Local

Questions remain as Bellingham continues work on rental safety program

Son-Rise Property Management Inc., property manager Diane Zapata, left,  and president Joan Sova inspect an apartment on Orchard Place in Bellingham on June 4, 2010. City Council is considering guidelines for a rental registration and inspection program.
Son-Rise Property Management Inc., property manager Diane Zapata, left, and president Joan Sova inspect an apartment on Orchard Place in Bellingham on June 4, 2010. City Council is considering guidelines for a rental registration and inspection program. THE BELLINGHAM HERALD

As city staff continue preparing for what appears to be an imminent rental registration and inspection program, some community members remain unclear on how they might be affected by the program.

For at least the last decade the city has considered various iterations of a rental safety program, but so far no proposal has passed a final vote in front of City Council.

That could soon change as the current members of the council shifted their conversation late this year from debating whether a program was needed to discussing when and how one should be implemented.

Planning staff are crunching the numbers and should present guidelines to council on Monday, Dec. 15, for just how expensive a program might be if it kicks off in July 2015.

During each step of the public input process, people on different sides of the issue have raised concerns about problems that exist now, and problems that might exist under the program.

Below is an examination of a few common claims.

Claim: Every house will have to come up to current building code requirements. Status: False.

City Building Official Jim Tinner, who supervises city inspectors, said the idea that old houses would have to meet current code is a misconception.

“(Building) codes have a clause in them that say if something was built legally and has been maintained in good condition, it’s legal forever,” Tinner said. “Because we get new codes every three years, any building older than three years would not be up to code if that were the case.”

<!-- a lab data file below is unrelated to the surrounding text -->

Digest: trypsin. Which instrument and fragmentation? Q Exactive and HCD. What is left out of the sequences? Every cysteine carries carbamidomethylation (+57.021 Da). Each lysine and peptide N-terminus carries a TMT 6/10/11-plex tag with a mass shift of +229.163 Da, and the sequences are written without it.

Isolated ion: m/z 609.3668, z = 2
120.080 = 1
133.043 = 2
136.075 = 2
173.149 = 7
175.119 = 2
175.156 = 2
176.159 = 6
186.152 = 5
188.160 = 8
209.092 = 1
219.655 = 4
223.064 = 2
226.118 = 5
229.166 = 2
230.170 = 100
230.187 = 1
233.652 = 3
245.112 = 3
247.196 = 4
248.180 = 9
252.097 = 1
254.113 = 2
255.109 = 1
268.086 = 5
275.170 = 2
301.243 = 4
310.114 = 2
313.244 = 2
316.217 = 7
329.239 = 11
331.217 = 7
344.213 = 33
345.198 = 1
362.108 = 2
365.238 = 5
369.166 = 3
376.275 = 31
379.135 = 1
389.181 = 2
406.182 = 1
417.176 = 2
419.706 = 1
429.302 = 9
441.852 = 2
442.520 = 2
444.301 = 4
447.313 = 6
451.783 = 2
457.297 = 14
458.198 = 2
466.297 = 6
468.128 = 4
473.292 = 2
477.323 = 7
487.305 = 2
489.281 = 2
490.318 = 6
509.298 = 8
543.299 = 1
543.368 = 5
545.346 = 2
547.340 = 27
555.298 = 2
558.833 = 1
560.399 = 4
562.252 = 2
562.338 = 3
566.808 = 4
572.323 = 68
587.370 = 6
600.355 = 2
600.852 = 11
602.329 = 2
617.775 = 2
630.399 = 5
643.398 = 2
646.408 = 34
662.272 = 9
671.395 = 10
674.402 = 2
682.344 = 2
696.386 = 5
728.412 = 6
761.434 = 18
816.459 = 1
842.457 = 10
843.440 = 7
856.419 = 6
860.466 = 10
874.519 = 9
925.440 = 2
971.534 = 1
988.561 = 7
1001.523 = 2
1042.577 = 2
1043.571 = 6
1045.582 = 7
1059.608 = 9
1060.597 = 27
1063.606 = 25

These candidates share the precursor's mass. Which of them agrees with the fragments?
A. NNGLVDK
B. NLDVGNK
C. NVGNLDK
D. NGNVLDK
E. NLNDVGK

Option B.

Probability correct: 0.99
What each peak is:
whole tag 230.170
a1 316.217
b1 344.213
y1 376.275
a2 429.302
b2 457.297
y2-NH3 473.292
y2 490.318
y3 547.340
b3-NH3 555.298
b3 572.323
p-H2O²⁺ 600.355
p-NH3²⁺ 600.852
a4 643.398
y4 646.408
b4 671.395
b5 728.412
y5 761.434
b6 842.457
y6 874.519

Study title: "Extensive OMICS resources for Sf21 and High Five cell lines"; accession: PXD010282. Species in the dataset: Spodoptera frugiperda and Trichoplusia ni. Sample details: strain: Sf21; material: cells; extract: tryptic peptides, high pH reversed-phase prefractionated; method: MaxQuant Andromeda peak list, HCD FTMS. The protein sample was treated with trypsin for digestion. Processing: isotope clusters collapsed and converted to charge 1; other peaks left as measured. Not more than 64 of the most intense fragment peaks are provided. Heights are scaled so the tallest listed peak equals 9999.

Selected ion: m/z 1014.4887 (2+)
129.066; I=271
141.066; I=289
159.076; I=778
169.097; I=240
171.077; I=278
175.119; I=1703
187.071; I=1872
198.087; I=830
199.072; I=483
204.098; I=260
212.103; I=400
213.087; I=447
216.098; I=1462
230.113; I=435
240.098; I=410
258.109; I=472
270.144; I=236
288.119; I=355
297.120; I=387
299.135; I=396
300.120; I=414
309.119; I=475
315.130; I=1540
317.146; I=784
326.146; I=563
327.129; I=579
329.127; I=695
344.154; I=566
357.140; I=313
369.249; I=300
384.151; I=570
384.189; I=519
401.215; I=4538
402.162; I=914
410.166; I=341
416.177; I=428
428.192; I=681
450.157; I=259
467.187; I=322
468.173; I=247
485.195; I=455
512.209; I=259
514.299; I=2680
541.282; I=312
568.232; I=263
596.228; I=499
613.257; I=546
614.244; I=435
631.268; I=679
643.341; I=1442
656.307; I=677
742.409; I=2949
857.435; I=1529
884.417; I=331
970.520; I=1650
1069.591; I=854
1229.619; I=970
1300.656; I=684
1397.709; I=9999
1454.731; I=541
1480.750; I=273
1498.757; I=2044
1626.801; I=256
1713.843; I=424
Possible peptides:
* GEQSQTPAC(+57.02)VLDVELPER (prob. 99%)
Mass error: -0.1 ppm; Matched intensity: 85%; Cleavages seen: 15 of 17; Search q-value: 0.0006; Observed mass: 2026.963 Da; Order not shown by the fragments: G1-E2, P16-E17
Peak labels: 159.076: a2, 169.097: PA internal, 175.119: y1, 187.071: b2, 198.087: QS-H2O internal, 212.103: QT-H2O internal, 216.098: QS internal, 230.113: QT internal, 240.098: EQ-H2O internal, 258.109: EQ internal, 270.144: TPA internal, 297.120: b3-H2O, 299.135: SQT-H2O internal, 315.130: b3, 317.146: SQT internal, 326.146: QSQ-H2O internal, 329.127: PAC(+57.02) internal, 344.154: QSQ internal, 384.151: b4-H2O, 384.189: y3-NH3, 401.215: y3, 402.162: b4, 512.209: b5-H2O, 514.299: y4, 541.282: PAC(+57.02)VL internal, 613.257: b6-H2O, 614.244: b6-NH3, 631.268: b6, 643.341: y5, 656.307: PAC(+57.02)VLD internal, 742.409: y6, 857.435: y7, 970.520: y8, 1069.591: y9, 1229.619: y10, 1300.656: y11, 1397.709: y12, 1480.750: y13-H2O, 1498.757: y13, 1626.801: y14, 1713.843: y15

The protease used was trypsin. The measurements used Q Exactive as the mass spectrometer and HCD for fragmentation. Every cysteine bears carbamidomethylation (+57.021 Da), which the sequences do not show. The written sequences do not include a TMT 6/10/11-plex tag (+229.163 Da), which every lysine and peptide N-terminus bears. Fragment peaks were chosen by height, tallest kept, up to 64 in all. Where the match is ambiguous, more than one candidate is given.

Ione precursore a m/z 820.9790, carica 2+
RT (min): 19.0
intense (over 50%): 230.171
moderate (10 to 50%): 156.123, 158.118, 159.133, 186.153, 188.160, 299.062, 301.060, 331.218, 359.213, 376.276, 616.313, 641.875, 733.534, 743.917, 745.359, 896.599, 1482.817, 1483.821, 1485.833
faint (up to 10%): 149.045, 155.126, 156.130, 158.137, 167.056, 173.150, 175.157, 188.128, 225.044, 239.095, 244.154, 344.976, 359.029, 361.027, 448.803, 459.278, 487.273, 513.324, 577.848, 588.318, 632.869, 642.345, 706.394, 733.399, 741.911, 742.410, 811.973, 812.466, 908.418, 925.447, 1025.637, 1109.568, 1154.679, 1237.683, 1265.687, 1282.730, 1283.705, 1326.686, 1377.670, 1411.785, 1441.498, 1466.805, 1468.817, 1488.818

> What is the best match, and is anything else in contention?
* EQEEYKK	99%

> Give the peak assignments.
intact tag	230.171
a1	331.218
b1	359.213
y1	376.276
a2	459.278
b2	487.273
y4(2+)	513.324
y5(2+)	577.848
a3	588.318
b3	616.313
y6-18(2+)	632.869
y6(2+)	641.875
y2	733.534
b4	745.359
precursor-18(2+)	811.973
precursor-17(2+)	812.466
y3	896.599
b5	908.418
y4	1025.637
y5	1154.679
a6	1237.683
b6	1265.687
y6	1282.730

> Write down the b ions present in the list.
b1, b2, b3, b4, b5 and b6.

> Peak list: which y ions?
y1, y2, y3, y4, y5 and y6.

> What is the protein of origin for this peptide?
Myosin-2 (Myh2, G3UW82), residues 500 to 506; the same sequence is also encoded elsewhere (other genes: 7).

Claim: Landlords will be tasked with the costly endeavor of updating their electrical systems. Status: False.

Source: This concern was raised by property owners in response to a draft checklist of requirements Tinner compiled that was passed out to council and audience members at a Nov. 17 work session.

The list, based on requirements under the International Property Maintenance Code, included items such as each habitable room should be at least 7 feet tall and each unit should be served by three-wire, single phase electric service.

Property owner and real estate agent Peter Roberts said he ran the checklist by his contractor to see how an older property he owns would fare during an inspection. The contractor told Roberts it would cost a minimum of $20,000 to convert his electrical system to three-wire, single phase, and he would need to spend additional money to upgrade his heating system.

The checklist was copied from requirements that could be enforceable under the current complaint-driven system of inspections, which is provided for under the state’s landlord-tenant act. But as it turns out, state law strictly limits the type of inspection that may be performed under a municipal rental inspection program, Tinner said.

“The first checklist was based on items in the IPMC to give the City Council an idea of things you might look for on a condition inspection of a dwelling,” Tinner said. “State law doesn’t allow us to look for all the things on that checklist. For a rental housing inspection program, we can only look at things that cause a health or safety problem.”

Claim: Inspections are necessary because they will catch faulty electrical systems, a problem that has caused fires in some rentals. Status: Unclear.